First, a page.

Sipping from the poisoned chalice of Vaporwave's best-known album
Floral Shoppe has always been a catch-22 for Vaporwave. The album that defined the aesthetic of Vaporwave more than any other, is also the genre’s biggest joke. So successful was Macintosh Plus in arresting the style’s look and sound that Shoppe's form constricts and inspires in equal measure. As a consequence of this, it can be surprisingly difficult to voice sincere approval or interest in the album, without being met by a sea of raised eyebrows. Yes, of course the album is important, we think. But it just seems so gauche, so embarrassing, to bring up in public. Vaporwave polite society has moved on.
It’s a sad fate for an album which has earned its place in the Vaporwave hall of fame several times over. Arguably the album which brought more new converts to the style than any other. Eccojams may have written the blueprint, Birth of a New Day might have perfected it, but Floral Shoppe codified it. It took its forbear’s sketches and painted pictures. Gave rough ideas form and substance. Turning the genre's grimy early stylings into something fun, that could be shared, spread, and memed.
Even this positive description highlights why the album is so controversial. It took the genre away from the purists and into the hands of the general public. And what the public chose to do with it wasn’t always artistic. It was rarely even tasteful. The expertly warped リサフランク420 / 現代のコンピュー became the genre’s iconic song, and a punchline for the supposedly vapid, ironic limits of Vaporwave. Its Helios statue, pastel pink colour and New York Skyline have been warped and morphed a thousand times over. Doge, Seinfeld, MC Ride, even your own face. From playful homage to brutal parody, nothing was, and is, off limits.
In the midst of this chaos, the mixed feelings many hardcore Vaporwave fans have for the album can be, understandable. While this plethora of jokes may amuse, it’s unclear what exactly is being constructed from them. Other than the internet’s love of culture jamming for jamming’s sake. Memes are supposed to be absurd, and the more irreverent or abstract the combination, the better.
To be fair, it might be possible to construct a very turgid thesis about how “Vaporwave never really existed and so people just throwing whatever together using its style is actually what the genre is supposed to be about.” But it just seems like people playing with, and re-purposing recognisable, exploitable images. Regardless of their context or origins. It could just as easily be a Kanye West or a Swans album being used. Whatever gets a laugh. Yet regardless of intent, the damage is still being done; and still eating away at the image of the genre. As someone who actively resents the “Vaporwave was always ironic, it doesn't mean anything” shibboleth. I can understand the appeal of wanting to jettison the album that contributed most to that canard.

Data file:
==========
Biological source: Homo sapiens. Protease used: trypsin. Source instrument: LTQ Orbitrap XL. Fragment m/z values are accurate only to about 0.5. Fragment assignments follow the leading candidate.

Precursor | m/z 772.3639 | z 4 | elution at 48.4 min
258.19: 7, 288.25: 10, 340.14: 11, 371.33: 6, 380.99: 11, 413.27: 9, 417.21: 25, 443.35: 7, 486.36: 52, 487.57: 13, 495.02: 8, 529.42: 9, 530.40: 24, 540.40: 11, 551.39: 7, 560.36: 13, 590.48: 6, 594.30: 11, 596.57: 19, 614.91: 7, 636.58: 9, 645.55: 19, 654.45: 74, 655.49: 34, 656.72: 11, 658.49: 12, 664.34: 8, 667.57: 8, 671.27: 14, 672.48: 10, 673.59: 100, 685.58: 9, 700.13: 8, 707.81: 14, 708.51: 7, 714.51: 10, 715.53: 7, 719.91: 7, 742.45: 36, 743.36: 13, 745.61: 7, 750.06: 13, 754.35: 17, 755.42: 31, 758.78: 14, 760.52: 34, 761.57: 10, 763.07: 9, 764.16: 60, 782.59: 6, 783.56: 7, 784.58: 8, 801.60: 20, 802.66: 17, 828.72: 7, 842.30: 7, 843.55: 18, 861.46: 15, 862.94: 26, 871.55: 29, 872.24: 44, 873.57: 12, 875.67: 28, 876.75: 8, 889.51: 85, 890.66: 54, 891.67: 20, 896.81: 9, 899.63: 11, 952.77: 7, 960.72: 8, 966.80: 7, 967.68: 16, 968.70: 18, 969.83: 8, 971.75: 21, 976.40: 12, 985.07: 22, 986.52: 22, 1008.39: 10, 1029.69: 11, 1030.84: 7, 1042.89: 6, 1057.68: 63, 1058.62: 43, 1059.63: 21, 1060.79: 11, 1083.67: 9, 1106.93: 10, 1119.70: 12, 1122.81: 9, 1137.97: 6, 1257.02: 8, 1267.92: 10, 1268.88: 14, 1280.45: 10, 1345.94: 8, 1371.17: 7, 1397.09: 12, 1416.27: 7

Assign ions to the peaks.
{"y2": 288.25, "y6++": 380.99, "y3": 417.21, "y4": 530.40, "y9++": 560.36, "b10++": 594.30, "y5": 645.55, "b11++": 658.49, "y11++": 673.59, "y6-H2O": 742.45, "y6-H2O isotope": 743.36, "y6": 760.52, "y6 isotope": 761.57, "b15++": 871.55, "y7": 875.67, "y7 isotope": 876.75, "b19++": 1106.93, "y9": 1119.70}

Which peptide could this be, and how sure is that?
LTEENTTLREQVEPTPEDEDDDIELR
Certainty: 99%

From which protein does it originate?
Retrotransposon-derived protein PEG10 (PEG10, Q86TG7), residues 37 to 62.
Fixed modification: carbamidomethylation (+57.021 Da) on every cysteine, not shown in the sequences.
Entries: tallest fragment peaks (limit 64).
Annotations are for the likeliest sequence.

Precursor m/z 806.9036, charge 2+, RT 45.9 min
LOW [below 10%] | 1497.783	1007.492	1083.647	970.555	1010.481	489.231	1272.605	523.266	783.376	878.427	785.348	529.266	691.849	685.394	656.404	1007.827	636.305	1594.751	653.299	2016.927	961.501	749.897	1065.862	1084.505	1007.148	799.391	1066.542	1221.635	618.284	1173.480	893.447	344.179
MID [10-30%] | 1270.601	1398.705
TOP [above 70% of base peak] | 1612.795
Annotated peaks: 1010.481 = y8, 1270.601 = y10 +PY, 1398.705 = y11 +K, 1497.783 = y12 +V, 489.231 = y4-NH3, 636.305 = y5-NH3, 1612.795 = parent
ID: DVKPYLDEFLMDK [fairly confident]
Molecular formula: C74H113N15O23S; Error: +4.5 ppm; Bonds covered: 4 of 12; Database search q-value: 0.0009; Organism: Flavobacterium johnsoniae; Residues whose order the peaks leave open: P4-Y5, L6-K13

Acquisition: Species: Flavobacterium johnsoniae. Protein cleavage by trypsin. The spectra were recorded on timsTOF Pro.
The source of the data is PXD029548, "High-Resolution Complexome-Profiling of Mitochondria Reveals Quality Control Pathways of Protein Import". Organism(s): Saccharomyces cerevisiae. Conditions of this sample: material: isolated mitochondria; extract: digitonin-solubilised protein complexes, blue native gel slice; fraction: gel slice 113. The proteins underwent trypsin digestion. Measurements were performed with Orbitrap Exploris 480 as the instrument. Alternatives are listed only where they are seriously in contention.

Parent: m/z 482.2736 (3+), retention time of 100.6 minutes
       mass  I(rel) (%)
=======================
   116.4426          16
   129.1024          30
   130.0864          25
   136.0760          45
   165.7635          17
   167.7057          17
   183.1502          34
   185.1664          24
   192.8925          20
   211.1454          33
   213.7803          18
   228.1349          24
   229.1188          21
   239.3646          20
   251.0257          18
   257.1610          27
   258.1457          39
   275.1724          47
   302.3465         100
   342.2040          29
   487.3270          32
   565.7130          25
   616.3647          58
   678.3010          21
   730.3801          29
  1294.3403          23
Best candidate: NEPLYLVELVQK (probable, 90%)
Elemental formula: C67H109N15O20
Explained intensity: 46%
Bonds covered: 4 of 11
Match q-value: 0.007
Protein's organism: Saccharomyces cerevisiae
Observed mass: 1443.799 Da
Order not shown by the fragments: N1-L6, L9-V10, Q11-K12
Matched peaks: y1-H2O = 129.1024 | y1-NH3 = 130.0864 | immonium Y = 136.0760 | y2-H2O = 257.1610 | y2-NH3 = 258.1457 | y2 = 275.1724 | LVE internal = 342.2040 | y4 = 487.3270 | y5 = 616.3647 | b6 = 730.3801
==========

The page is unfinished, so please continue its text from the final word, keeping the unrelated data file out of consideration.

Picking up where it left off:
Yet I also don’t buy that a fanbase can ruin a work of art. That the quality of an album is somehow tied to the savviness of its fans. Or that, if an album is used in a naff way, we should put it back on the shelf - embarrassed that we ever took it out. If we waft away the heat and smoke surrounding it, Floral Shoppe is still an expertly produced, high-quality album. The artistic vision Vektroid displays on it are jaw-dropping. Managing to create something totemic, and justifying all of the hype. Has the ubiquity of Floral Shoppe’s pretenders restricted what Vaporwave could be? Maybe. Did it demarcate the genre’s limits too early? Perhaps. Yet without the album, and without Vaporwave’s boom in popularity from it, the very institutions the genre now boasts would be lacking.
From the subreddits and YouTubes to the record labels and album clubs. The genre needs passionate people. It needs punters to fund record pressings, live shows, beer and t-shirts. All of which usually sell to the most niche, committed elements of the scene. For sure, most meme-spammers are unlikely to part with their dollars in this way. But of the millions of people, Floral Shoppe has touched - maybe 0.05% will. Maybe they’ll dive deep into Bandcamp, maybe they’ll pick up FL Studio. And that’s a lot more people than the genre could hook in through being a shifty, slightly miserable, nerd fad. Even if it's awkward, even if it's a contradiction. Floral Shoppe did right by us.
But I want to explore this issue deeper. So I’m turning this over to you.
What do you think of Floral Shoppe’s legacy? Are you a sceptic of the work? Has its time come and gone? Was it always overrated to begin with? Or is it an unfairly maligned masterpiece - a victim of its own zeitgeist? Start a conversation and let me know.
Sam L. Barker is a freelance writer and marketer living in Cambridge, UK. He writes about music, technology and memory.
Illustration by VHS MIDNIGHT STYLE.